I showed one of my Writer’s Craft students what I have so far of the snowmobiling story, and she gave me some excellent feedback, including some information on current slang being used by teenage boys in our area:
- “He had stuff to do that afternoon . . .” — my source said the boys she hangs out with would say “shit” instead.
- “Maybe that explained why they could just change their minds at the last second and do whatever suited them.” — kids up here would say, “whatever the hell (f@#$) they wanted . . .”
- “It was a perfect day for snowmobiling, so no wonder they wanted to do more than a loop and back to town again.” — “. . . day for a rip, so no wonder . . .”
- “. . . his hands tightened on the handlebars of his Skidoo.” — apparently they’re called “bars” or “risers” . . . the more you know!
- “I’m just kidding! Relax, man!” — should be “I’m just kidding! Relax, bud!”
- “Turning around halfway through a run did not show anything but being a wuss. Adam sighed, anticipating the bad-mouthing he was about to get.” — my first instinct to use “pussy” instead of “wuss” was correct, but I missed the fact that they refer to bad-mouthing as “chirping” or “chirps“, so it should be more like:
“Turning around halfway through a run did not show anything but being a pussy. Adam sighed, anticipating the chirps he was about to get.”
- “Smoke break,” Danny told him, grinning. “Want a dart?”
“Naw, you know I’m quitting.” Adam waved him off and looked away.
“Yeah, you keep saying that,” Steve said. “But I keep seeing you in the smokers’ pit at school.” — my source says that a lot of the kids she knows who are into snowmobiling only smoke cigars, and then, only when by the fire pit and/or at a party. Again, something I didn’t know, and it’s rather interesting, a reality I didn’t expect.
- “He exhaled a long puff of grey-white smoke mixed with the condensation of his breath.” — I have been advised to describe the cigar smoke as white and sweet-smelling. Confession: I actually do enjoy the scent of a good cigar, although I’ve never smoked one myself.
- “It was in his eyes when he watched her coming to sit down next to Adam in the cafeteria . . .” — I didn’t use the popular vernacular, “caf” instead of “cafeteria”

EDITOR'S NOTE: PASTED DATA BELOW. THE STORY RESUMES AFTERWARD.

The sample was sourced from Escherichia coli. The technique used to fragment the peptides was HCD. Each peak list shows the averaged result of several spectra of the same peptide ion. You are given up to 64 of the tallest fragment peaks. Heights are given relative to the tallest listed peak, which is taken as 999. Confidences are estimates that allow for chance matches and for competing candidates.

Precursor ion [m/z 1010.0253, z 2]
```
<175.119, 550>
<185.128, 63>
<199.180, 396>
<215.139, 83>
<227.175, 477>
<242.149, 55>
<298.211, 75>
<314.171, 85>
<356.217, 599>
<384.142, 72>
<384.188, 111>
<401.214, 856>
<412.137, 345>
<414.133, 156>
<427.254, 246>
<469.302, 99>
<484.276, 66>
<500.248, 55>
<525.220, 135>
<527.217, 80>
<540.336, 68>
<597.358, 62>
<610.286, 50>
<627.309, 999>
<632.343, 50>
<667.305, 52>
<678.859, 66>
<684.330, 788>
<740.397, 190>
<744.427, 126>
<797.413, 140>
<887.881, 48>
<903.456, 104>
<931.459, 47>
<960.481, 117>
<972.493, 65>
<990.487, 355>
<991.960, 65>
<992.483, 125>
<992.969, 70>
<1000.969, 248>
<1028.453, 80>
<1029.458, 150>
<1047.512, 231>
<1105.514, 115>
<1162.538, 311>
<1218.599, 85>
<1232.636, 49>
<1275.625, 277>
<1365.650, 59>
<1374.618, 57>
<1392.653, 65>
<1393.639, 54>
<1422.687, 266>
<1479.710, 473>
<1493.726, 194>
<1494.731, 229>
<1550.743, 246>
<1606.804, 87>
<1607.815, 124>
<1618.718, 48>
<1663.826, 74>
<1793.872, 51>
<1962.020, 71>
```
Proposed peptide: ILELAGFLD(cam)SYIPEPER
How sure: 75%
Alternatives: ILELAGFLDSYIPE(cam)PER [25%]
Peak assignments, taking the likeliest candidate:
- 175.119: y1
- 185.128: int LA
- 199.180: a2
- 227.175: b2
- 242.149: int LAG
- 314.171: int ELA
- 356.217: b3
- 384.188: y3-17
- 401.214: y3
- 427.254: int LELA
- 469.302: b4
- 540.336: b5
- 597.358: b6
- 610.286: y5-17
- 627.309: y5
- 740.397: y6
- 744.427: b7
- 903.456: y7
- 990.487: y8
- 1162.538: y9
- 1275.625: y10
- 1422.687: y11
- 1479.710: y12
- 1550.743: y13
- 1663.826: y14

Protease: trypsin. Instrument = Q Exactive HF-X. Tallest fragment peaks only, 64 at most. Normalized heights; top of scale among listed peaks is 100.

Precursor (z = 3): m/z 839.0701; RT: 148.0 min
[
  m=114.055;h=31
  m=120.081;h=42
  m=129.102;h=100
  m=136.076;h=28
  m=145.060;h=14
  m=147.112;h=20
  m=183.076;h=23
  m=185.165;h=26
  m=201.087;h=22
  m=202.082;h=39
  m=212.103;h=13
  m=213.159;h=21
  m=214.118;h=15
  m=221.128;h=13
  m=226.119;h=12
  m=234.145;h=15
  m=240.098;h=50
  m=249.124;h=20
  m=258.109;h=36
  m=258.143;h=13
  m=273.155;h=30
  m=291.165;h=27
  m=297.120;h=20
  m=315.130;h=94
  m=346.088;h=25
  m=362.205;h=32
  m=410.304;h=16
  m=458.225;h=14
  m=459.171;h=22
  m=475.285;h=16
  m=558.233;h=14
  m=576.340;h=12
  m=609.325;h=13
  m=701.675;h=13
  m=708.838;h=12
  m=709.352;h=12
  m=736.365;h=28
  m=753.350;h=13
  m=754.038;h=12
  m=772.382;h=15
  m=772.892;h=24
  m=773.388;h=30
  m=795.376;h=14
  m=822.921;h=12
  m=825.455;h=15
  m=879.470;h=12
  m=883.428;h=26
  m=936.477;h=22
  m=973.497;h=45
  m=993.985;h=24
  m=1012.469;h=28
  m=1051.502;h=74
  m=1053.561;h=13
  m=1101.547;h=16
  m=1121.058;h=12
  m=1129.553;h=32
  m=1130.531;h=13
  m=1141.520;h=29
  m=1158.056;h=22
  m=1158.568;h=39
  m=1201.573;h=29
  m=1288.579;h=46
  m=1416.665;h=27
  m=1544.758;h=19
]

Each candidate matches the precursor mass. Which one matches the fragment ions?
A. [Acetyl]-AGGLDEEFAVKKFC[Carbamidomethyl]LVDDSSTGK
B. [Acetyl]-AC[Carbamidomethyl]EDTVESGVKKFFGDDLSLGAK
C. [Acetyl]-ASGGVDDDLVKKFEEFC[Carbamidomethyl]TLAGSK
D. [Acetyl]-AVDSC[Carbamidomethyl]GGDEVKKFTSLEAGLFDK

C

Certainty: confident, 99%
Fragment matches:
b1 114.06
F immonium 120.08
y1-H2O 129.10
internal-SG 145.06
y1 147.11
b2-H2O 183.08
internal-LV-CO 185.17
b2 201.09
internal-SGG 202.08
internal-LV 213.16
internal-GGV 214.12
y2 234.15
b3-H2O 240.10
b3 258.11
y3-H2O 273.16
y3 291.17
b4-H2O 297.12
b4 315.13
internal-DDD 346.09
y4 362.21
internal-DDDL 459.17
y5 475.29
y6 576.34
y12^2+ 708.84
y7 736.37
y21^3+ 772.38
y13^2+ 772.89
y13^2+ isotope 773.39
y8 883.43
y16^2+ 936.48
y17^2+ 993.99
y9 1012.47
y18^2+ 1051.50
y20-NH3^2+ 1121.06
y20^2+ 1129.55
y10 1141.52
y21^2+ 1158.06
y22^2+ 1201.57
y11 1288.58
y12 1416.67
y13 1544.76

- “They’d goofed around, just being idiots and re-enacting MMA bouts . . .” — her suggestion here was to refer to hockey fighting.
- “Girls, they snuck around and snarked at each other and sent nasty texts . . .” — I should use “bitch” instead
- I have to remember, also, not to use the terms “snowmobile”, “snow machine”, and “Skidoo” interchangeably, since the latter is a brand and not a generic reference to the thing
- “I’m sorry if I made her uncomfortable,” Danny would shrug, his eyes all innocent. — the suggestion here is to be more meh: “Sorry if I freaked her out . . .“
These are all fantastic suggestions, and it was interesting to ask one of my seniors to read it through because we have just done an assignment on appropriation of voice, which is pretty much what I’ve been attempting to do with this story. That being said, when my target demographic read the first page or so, they didn’t pick out any of my errors at all — not even the bit about the gas tank. Did you know that snowmobiles aren’t supposed to have full tanks, like, ever? Never underestimate the value of research, fellow writers!
But as I read through her remarks, I started to wonder whether I should be writing this in first-person instead of the third, to really get into the use of the slang. Should the vernacular stay in dialogue only? Doesn’t it isolate out-group readers who may not understand chirp or dart? I’ll admit, that’s why I made reference to cigarettes and smoke deliberately in the narrative, to help provide the context for the reader. It feels awkward and strange to try mixing slang with regular prose. However, if I move into telling as the character — if I try to become Adam while I’m working on this — maybe it won’t seem so unnatural.
If I do that, I might take some risks with the spelling and grammar. For example, many of these kids forget to capitalize their proper nouns, or drop the ends of their words. (The Grammar Nazi within is cringing, pleading with me to stop it already.) But then . . . if I abandon the rules of grammar and spelling, leave aside my cherished language conventions to adopt the relaxed style of an average 16 year old Northeastern Ontario boy, is that a good thing because it gets them to read? Or a bad thing, because at that point it’s no longer modelling effective language?
Not only that, if I move into Adam’s voice, it makes this story even tougher to write. I will have to ignore my instincts. Adopt local youth culture as my own, for a little time each day. Do more research on snowmobiling and local terminology, because it seems as though each region has its own set of slang vocabulary for the sport (although some overlap). Honestly, it’s really like learning a second language. And the old stand-by words like cool and bro — they’re not going to cut it.
So, I guess I’ll sleep on it for now. I might make a copy of the draft as it is so far, revising the narrative into the first person, and maybe even toy with making it present-tense. I’m also going to have to continue interviewing my story subjects, to really make sure I’m getting the vernacular and conversational tones right. It’s almost like a sub-culture’s time capsule. Like Professor Higgins tracking the particular vocal habits of unfamiliar communities. Like, some of their terms I get because I hear them a lot in class — chrome, burnt, buzz, etc. — but they’re very much background noise. If I’m going to get this right, I need to pay closer attention. Make notes. And ask lots of questions.